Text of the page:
#102 Structure of a Flask Project
Published October 31, 2018
26 min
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    Sponsored by DigitalOcean: pythonbytes.fm/digitalocean

    Brian #1: QuantEcon

    • “Open source code for economic modeling”
    • “QuantEcon is a NumFOCUS fiscally sponsored project dedicated to development and documentation of modern open source computational tools for economics, econometrics, and decision making.”
    • Educational resource that includes:
      • Lectures, workshops, and seminars
      • Cheatsheets for scientific programming in Python and Julia
      • Notebooks
      • QuantEcon.py : open source Python code library for economics

    Michael #2: Structure of a Flask Project

    • Flask is very flexible, it has no certain pattern of a project folder structure. Here are some suggestions.
    • I always keep this one certain rule when writing modules and packages:
      • “Don't backward import from root __init__.py.”
    • Candidate structure:
    • Love it! To this, I would rename routes to views or controllers and add a viewmodels folder and viewmodels themselves.
    • Brian, see anything missing?
      • ya. tests. :)
    • Another famous folder structure is app based structure, which means things are grouped bp application
    • I (Michael) STRONGLY recommend Flask blueprints

    Brian #3: Overusing lambda expressions in Python

    • lambda expressions vs defined functions
      1. They can be immediately passed around (no variable needed)
      2. They can only have a single line of code within them
      3. They return automatically
      4. They can’t have a docstring and they don’t have a name
      5. They use a different and unfamiliar syntax
    • misuses:
      • naming them. Just write a function instead
      • calling a single function with a single argument : just use that func instead
    • overuse:
      • if they get complex, even a little bit, they are hard to read
      • has to be all on one line, which reduces readibility
      • map and filter : use comprehensions instead
      • using custom lambdas instead of using operators from the operator module.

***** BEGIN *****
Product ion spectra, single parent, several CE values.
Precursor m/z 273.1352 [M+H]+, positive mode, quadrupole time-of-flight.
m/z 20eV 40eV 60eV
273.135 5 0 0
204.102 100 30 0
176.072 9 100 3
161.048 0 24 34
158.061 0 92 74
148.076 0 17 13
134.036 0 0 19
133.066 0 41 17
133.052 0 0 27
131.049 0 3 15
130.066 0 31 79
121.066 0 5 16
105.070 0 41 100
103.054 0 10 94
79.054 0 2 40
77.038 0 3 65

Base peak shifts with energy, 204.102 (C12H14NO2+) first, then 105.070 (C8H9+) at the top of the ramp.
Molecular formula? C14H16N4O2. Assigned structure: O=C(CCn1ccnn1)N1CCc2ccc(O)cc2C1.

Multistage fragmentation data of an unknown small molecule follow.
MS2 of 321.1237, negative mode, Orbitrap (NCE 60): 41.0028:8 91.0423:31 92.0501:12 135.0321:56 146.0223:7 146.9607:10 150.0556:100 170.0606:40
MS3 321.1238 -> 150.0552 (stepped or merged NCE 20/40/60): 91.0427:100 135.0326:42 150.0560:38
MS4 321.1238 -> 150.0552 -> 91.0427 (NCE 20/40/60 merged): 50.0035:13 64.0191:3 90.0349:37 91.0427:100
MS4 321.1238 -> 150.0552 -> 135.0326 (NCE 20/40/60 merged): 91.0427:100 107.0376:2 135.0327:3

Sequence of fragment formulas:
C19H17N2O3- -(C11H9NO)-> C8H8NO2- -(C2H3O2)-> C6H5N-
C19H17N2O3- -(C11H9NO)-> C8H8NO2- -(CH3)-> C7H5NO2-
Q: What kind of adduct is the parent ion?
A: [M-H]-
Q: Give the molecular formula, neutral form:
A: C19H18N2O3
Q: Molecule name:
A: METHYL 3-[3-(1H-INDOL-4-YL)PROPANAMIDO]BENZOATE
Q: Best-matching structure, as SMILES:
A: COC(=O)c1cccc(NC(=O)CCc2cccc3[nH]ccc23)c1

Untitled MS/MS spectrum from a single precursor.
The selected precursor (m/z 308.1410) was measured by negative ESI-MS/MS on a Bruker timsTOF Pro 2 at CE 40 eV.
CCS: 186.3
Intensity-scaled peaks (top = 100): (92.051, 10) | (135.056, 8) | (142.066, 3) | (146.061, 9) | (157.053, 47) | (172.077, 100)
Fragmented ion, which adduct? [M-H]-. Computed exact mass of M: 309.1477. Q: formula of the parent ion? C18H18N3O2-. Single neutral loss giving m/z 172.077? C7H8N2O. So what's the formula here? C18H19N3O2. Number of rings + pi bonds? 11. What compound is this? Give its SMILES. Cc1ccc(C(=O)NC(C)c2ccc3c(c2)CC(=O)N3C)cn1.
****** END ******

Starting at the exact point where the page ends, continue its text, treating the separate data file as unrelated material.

Michael #4: Asyncio in Python 3.7

    • by Cris Medina
    • The release of Python 3.7 introduced a number of changes into the async world.
      • Some may even affect you even if you don’t use asyncio.
    • New Reserved Keywords: The async and await keywords are now reserved.
      • There’s already quite a few modules broken because of this. However, the fix is easy: rename any variables and parameters.
    • Context Variables: Version 3.7 now allows the use of context variables within async tasks. If this is a new concept to you, it might be easier to picture it as global variables whose values are local to the currently running coroutines.
    • Python has similar constructs for doing this very thing across threads. However, those were not sufficient in async-world
    • New asyncio.run() function
      • With a call to asyncio.run(), we can now automatically create a loop, run a task on it, and close it when complete.
    • Simpler Task Management: Along the same lines, there’s a new asyncio.create_task() function that helps make tasks that inside the current loop, instead of having to get the loop first and calling create task on top of it.
    • Simpler Event Loop Management: The addition of asyncio.get_running_loop() will help determine the active event loop, and catch a RuntimeError if there’s no loop running.
    • Async Context Managers: Another quality-of-life improvement. We now have the asynccontextmanager() decorator for producing async context managers without the need for a class that implements __aenter__() or __aexit__().
    • Performance Improvements: Several functions are now optimized for speed, some were even reimplemented in C. Here’s the list:
      • asyncio.get_event_loop() is now 15 times faster.
      • asyncio.gather() is 15% faster.
      • asyncio.sleep() is two times faster when the delay is zero or negative.
      • asyncio.Future callback management is optimized.
      • Reduced overhead for asyncio debug mode.
    • Lots lots more

    Brian #5: Giving thanks with **pip thank**

    Michael #6: Getting Started With Testing in Python

    • by Anthony Shaw, 33 minutes reading time according to Instapaper
    • Automated vs. Manual Testing
    • Unit Tests vs. Integration Tests: A unit test is a smaller test, one that checks that a single component operates in the right way. A unit test helps you to isolate what is broken in your application and fix it faster.
    • Compares unittest, nose or nose2, pytest
    • Covers things like:
      • Writing Your First Test
      • Where to Write the Test
      • How to Structure a Simple Test
      • How to Write Assertions
      • Dangers of Side Effects
    • Testing in PyCharm and VS Code
    • Testing for Web Frameworks Like Django and Flask
    • Advanced Testing Scenarios
    • Even: Testing for Security Flaws in Your Application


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